Voting sure has changed from the last election. Four years ago, I was an accessibility specialist at a disability organization. Ensuring accessible polling places and voting was always a project I strolled into with enthusiasm.
Creating an accessible polling location was tangible, and buy-in from local and state municipalities was not hard to get. Many times, clerks were calling for facility assessments to ensure they were usable for individuals with disabilities. Anticipating barriers ahead of time would result in change. One year, the state of Michigan offered grants toward making improvements for polling locations. In that year, we saw added accessible parking spots, buttons installed, and ramps being built.
I’m not saying every polling location in our community is physically accessible. Challenges still do exist. There has always been the option of using absentee ballots. But when the option of voting in person is limited because of physical access, it stings a bit. You wonder, does my vote really matter?
Let’s take this a step further. There was a time when certain groups of people couldn’t vote because of race and gender. Fortunately, that has changed. But people with disabilities have struggled for years to participate in voting.
Issues include lack of awareness about accessible polling places, language on the ballot, voting machines, and transportation. Voting via absentee ballot was an alternative choice, and for some the only choice.
But this year, the way we vote has changed dramatically. Physical access is not the only issue anymore. COVID-19 has caused a shift in our mindset around participation in life, work, connecting, and voting.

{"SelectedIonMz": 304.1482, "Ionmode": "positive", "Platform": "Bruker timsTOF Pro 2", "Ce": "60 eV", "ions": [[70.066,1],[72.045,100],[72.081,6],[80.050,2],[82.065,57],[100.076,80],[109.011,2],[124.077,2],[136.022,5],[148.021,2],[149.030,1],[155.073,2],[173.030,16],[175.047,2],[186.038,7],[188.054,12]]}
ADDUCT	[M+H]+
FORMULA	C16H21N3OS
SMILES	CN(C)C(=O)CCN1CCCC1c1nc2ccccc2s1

Dan Wedge is Allegan County's Executive Director of Services.
We are given the option to vote in person — an option some of us with disabilities did not have at one point — or vote by mail or absentee ballot ahead of time. I’d rather have an option than be limited because of a physical structure.
My friend Dan Wedge, who has paraplegia, has always gone to the polls to vote. He’s used a wheelchair for 33 years and says his polling place, a fairly new facility, includes several accessible voting tables.
“Because of COVID-19, I decided to request a mail-in ballot for both the primary and general election,” says Wedge. “I believe it to be a safe way to vote and will prefer this process in the future.”
Because Wedge did not get his ballot in the mail for Tuesday’s election, he says he plans to drop it off at the clerk’s office. He is Allegan County's Executive Director of Services.
Like Wedge, I’ve preferred to vote in person. For me, however, it was about showing up so others would know people with disabilities do vote and live in the community. Seeing our local government put effort into creating accessible polling places, so people can be engaged, makes me realize my community does welcome citizens with disabilities to the polls.
According to the American Association for People with Disabilities (AAPD), more than 38 million people with disabilities are eligible to vote in the 2020 election. If you have concerns or questions about voting, related to your disability or physical access, please visit the FAQs page
. For local resources, please call Disability Network/Lakeshore at 616-396-5326.